Using this definition on our asset we see for example:
  • The downside volatility over 5 years of Vanguard High Yield Corporate Fund is 4.2%, which is smaller, thus better compared to the benchmark SPY (13.6%) in the same period.
  • Looking at downside deviation in of 5.1% in the period of the last 3 years, we see it is relatively lower, thus better in comparison to SPY (16.3%).

Sharpe:

'The Sharpe ratio is the measure of risk-adjusted return of a financial portfolio. Sharpe ratio is a measure of excess portfolio return over the risk-free rate relative to its standard deviation. Normally, the 90-day Treasury bill rate is taken as the proxy for risk-free rate. A portfolio with a higher Sharpe ratio is considered superior relative to its peers. The measure was named after William F Sharpe, a Nobel laureate and professor of finance, emeritus at Stanford University.'

Which means for our asset as example:
  • Compared with the benchmark SPY (0.76) in the period of the last 5 years, the Sharpe Ratio of 0.65 of Vanguard High Yield Corporate Fund is smaller, thus worse.
  • Compared with SPY (0.68) in the period of the last 3 years, the ratio of return and volatility (Sharpe) of 0.55 is smaller, thus worse.

Sortino:

'The Sortino ratio improves upon the Sharpe ratio by isolating downside volatility from total volatility by dividing excess return by the downside deviation. The Sortino ratio is a variation of the Sharpe ratio that differentiates harmful volatility from total overall volatility by using the asset's standard deviation of negative asset returns, called downside deviation. The Sortino ratio takes the asset's return and subtracts the risk-free rate, and then divides that amount by the asset's downside deviation. The ratio was named after Frank A. Sortino.'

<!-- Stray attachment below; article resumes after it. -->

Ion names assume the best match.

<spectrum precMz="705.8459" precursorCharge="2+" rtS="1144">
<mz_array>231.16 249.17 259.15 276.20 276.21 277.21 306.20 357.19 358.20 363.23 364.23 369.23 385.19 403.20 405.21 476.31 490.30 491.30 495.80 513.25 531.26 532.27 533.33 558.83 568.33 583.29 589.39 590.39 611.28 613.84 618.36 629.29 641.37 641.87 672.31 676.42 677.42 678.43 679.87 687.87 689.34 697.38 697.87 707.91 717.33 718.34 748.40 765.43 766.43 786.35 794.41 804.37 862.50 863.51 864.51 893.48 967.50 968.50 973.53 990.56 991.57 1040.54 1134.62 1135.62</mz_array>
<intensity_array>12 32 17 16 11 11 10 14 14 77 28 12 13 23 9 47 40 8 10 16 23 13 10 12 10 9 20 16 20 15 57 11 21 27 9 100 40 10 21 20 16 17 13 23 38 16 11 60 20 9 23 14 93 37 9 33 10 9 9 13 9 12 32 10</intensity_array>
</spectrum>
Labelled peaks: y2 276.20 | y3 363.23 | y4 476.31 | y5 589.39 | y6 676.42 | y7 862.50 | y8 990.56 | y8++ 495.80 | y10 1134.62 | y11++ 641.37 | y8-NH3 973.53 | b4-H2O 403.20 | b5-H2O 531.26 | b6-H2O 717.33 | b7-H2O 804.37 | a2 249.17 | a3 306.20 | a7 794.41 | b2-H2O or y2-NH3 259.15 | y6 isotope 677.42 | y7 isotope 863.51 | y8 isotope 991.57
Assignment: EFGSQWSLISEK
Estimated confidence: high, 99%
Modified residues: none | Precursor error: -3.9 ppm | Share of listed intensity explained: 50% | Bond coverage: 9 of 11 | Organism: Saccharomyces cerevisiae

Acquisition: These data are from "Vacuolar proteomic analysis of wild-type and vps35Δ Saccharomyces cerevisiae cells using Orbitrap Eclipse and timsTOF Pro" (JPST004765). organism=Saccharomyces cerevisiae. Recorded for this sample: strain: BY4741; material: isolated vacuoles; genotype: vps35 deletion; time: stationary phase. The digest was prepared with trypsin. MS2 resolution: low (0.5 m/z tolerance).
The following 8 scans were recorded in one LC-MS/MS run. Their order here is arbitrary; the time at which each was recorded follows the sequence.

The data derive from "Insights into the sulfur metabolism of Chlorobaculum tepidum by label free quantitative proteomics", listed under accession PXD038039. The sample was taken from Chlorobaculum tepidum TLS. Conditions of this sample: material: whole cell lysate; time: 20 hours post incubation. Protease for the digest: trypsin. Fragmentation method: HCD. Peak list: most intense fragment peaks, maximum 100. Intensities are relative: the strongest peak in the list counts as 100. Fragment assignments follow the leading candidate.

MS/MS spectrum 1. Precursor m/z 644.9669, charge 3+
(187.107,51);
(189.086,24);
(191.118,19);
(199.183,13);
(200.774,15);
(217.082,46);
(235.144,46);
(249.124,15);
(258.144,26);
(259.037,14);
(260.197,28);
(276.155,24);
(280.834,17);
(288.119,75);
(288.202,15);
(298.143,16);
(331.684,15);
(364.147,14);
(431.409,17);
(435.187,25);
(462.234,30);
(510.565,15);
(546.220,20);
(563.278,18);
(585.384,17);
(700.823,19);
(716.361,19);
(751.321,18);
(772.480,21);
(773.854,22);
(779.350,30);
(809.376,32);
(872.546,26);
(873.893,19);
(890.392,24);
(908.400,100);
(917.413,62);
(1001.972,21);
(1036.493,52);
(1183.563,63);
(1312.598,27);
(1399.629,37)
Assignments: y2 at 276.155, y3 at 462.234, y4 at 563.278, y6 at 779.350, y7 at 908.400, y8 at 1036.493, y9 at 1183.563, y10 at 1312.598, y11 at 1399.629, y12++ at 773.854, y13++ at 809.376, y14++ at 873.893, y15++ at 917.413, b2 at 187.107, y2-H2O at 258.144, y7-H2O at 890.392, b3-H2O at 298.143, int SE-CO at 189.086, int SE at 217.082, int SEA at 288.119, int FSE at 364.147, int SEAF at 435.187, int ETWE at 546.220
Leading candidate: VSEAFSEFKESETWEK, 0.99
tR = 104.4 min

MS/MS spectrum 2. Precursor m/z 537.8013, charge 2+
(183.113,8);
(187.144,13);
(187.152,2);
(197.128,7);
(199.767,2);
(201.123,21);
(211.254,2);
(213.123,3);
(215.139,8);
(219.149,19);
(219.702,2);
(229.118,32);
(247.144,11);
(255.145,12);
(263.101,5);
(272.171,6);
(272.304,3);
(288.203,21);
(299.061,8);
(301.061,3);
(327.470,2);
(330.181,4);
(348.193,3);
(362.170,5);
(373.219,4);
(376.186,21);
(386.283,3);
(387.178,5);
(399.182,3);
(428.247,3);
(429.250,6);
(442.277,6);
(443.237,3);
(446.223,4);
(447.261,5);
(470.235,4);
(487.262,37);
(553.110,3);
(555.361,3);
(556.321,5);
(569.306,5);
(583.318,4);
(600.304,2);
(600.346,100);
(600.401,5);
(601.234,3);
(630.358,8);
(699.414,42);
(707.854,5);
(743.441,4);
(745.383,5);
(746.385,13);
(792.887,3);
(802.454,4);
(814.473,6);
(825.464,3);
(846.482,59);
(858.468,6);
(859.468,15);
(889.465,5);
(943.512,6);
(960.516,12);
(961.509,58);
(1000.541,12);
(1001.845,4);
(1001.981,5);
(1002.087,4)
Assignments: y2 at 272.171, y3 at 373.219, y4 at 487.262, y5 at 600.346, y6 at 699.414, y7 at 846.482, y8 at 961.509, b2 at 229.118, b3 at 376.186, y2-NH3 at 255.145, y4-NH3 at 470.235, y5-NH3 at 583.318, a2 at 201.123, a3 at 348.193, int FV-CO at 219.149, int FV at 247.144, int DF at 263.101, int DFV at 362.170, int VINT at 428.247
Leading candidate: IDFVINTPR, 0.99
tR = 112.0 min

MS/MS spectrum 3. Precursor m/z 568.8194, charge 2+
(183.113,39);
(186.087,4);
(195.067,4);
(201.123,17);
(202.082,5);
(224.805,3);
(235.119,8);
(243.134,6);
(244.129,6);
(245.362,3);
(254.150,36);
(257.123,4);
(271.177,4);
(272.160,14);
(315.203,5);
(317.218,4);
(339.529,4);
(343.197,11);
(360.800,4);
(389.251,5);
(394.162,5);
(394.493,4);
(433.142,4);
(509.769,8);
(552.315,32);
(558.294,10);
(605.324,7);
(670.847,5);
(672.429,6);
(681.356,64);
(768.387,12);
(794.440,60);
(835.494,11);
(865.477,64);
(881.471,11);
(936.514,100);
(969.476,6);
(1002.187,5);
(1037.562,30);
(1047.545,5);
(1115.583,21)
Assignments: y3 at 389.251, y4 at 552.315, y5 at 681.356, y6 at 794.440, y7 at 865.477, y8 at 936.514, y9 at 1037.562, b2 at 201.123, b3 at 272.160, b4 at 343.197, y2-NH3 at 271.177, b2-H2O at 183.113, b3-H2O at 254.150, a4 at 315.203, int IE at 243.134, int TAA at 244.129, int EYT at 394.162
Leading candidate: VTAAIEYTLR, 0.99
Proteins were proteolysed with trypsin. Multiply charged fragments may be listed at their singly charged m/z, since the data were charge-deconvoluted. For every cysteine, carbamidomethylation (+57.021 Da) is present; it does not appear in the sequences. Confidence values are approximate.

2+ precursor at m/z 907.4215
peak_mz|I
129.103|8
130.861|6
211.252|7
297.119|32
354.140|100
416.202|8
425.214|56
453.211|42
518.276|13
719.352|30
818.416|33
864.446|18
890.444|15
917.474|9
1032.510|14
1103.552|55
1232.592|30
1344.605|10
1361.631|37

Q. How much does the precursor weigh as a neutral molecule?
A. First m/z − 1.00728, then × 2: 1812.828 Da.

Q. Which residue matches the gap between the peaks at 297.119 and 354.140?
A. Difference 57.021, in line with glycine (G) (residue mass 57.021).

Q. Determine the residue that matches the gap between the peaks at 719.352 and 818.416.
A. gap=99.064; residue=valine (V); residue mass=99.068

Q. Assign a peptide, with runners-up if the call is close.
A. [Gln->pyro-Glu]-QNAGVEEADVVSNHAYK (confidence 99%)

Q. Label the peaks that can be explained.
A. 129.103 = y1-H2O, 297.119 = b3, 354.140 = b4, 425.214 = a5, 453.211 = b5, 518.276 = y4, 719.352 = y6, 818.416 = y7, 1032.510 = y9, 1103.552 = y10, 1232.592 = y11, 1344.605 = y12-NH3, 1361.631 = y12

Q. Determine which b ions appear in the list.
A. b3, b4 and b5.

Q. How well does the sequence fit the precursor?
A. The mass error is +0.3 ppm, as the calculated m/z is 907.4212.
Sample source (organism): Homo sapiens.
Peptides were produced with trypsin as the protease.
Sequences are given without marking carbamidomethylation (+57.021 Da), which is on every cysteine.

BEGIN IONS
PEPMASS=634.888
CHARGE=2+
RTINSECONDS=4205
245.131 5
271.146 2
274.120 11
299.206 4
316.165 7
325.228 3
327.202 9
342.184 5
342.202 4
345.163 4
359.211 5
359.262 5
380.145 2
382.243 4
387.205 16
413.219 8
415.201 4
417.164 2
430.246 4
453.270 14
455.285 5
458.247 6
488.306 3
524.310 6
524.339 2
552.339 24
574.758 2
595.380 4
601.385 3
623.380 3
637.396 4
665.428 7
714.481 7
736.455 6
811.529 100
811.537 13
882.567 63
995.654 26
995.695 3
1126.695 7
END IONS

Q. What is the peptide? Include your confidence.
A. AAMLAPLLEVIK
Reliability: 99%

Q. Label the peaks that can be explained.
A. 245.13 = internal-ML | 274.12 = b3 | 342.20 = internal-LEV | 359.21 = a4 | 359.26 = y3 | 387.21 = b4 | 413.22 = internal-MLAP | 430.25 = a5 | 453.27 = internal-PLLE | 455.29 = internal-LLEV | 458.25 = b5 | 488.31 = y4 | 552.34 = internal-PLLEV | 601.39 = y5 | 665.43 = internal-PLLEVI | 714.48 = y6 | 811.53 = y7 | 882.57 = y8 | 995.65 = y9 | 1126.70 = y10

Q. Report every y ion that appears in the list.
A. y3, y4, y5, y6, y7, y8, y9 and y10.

Which means for our asset as example:
  • Compared with the benchmark SPY (1.05) in the period of the last 5 years, the downside risk / excess return profile of 0.88 of Vanguard High Yield Corporate Fund is lower, thus worse.
  • Looking at downside risk / excess return profile in of 0.73 in the period of the last 3 years, we see it is relatively lower, thus worse in comparison to SPY (0.94).

Ulcer:

'Ulcer Index is a method for measuring investment risk that addresses the real concerns of investors, unlike the widely used standard deviation of return. UI is a measure of the depth and duration of drawdowns in prices from earlier highs. Using Ulcer Index instead of standard deviation can lead to very different conclusions about investment risk and risk-adjusted return, especially when evaluating strategies that seek to avoid major declines in portfolio value (market timing, dynamic asset allocation, hedge funds, etc.). The Ulcer Index was originally developed in 1987. Since then, it has been widely recognized and adopted by the investment community. According to Nelson Freeburg, editor of Formula Research, Ulcer Index is “perhaps the most fully realized statistical portrait of risk there is.'

Using this definition on our asset we see for example:
  • Compared with the benchmark SPY (5.58 ) in the period of the last 5 years, the Ulcer Index of 2.5 of Vanguard High Yield Corporate Fund is smaller, thus better.
  • Compared with SPY (6.83 ) in the period of the last 3 years, the Downside risk index of 3.11 is lower, thus better.

MaxDD: